3D high-resolution anorectal manometry in patients with perianal fistulas: Comparison with 3D-anal ultrasound

Richelle J. F. Felt-Bersma, Maarten S. Vlietstra, Paul F. Vollebregt, Ingrid J. M. Han-Geurts, Vera Rempe-Sorm, Grietje J. H. Vander Mijnsbrugge, Charlotte B. H. Molenaar

Research output: Contribution to journalArticleAcademicpeer-review

Abstract

Background: Perianal fistula surgery can damage the anal sphincters which may cause faecal incontinence. By measuring regional pressures, 3D-HRAM potentially provides better guidance for surgical strategy in patients with perianal fistulas. The aim was to measure regional anal pressures with 3D-HRAM and to compare these with 3D-EUS findings in patients with perianal fistulas. Methods: Consecutive patients with active perianal fistulas who underwent both 3D-EUS and 3D-HRAM at a clinic specialised in proctology were included. A group of 30 patients without fistulas served as controls. Data regarding demographics, complaints, previous perianal surgical procedures and obstetric history were collected. The mean and regional anal pressures were measured with 3D-HRAM. Fistula tract areas detected with 3D-EUS were analysed with 3D-HRAM by visual coding and the regional pressures of the corresponding and surrounding area of the fistula tract areas were measured. The study was granted by the VUmc Medical Ethical Committee. Results: Forty patients (21 males, mean age 47) were included. Four patients had a primary fistula, 19 were previously treated with a seton/abscess drainage and 17 had a recurrence after previously performed fistula surgery. On 3D-HRAM, 24 (60%) fistula tract areas were good and 8 (20%) moderately visible. All but 7 (18%) patients had normal mean resting pressures. The mean resting pressure of the fistula tract area was significantly lower compared to the surrounding area (47 vs. 76 mmHg; p < 0.0001). Only 2 (5%) patients had a regional mean resting pressure < 10 mmHg of the fistula tract area. Using a Δ mean resting pressure ≥ 30 mmHg difference between fistula tract area and non-fistula tract area as alternative cut-off, 21 (53%) patients were identified. In 6 patients 3D-HRAM was repeated after surgery: a local pressure drop was detected in one patient after fistulotomy with increased complaints of faecal incontinence. Conclusions: Profound local anal pressure drops are found in the fistula tract areas in patients normal mean resting pressures. Fistulotomy may affect local sphincter pressure. This might influence surgical decision making in future.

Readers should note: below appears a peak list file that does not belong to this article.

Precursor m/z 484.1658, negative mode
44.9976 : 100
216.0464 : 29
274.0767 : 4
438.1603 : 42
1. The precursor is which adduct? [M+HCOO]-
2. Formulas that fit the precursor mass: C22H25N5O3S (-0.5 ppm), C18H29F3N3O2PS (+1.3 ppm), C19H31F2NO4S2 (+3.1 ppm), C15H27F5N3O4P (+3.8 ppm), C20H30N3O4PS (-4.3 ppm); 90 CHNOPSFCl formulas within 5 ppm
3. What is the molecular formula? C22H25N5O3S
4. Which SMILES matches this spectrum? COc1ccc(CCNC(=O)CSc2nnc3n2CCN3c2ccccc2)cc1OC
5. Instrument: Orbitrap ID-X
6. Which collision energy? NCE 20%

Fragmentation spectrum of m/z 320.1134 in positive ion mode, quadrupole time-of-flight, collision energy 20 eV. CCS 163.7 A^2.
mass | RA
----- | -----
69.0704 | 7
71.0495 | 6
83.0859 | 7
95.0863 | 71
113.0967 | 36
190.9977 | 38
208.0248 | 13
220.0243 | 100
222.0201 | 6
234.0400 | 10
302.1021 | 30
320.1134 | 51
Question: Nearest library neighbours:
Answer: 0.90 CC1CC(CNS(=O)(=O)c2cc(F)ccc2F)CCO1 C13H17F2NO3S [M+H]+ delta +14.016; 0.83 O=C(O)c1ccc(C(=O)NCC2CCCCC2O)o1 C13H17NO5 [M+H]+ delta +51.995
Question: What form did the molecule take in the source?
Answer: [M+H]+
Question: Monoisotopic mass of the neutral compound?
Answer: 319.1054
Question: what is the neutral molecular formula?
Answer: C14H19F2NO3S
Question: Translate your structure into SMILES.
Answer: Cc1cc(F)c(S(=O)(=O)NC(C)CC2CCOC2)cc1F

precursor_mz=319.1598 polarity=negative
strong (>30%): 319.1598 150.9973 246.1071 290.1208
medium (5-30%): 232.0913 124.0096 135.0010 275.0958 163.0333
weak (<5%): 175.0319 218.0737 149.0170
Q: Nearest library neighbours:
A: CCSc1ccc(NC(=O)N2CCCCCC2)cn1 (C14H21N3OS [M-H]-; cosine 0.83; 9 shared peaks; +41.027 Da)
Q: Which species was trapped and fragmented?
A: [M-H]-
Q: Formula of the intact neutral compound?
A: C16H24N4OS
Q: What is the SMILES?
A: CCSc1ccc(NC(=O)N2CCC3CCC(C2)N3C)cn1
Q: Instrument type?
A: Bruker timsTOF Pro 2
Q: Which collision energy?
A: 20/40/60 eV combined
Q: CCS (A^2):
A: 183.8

LanguageEnglish
Article number44
JournalBmc Gastroenterology
Volume18
Issue number1
DOIs
StatePublished - 2018

Cite this

Felt-Bersma, R. J. F., Vlietstra, M. S., Vollebregt, P. F., Han-Geurts, I. J. M., Rempe-Sorm, V., Vander Mijnsbrugge, G. J. H., & Molenaar, C. B. H. (2018). 3D high-resolution anorectal manometry in patients with perianal fistulas: Comparison with 3D-anal ultrasound. Bmc Gastroenterology, 18(1), [44]. DOI: 10.1186/s12876-018-0770-6
Felt-Bersma, Richelle J. F. ; Vlietstra, Maarten S. ; Vollebregt, Paul F. ; Han-Geurts, Ingrid J. M. ; Rempe-Sorm, Vera ; Vander Mijnsbrugge, Grietje J. H. ; Molenaar, Charlotte B. H./ 3D high-resolution anorectal manometry in patients with perianal fistulas: Comparison with 3D-anal ultrasound. In: Bmc Gastroenterology. 2018 ; Vol. 18, No. 1.
@article{8e2f322ad1c2460c80665a253a983875,
title = "3D high-resolution anorectal manometry in patients with perianal fistulas: Comparison with 3D-anal ultrasound",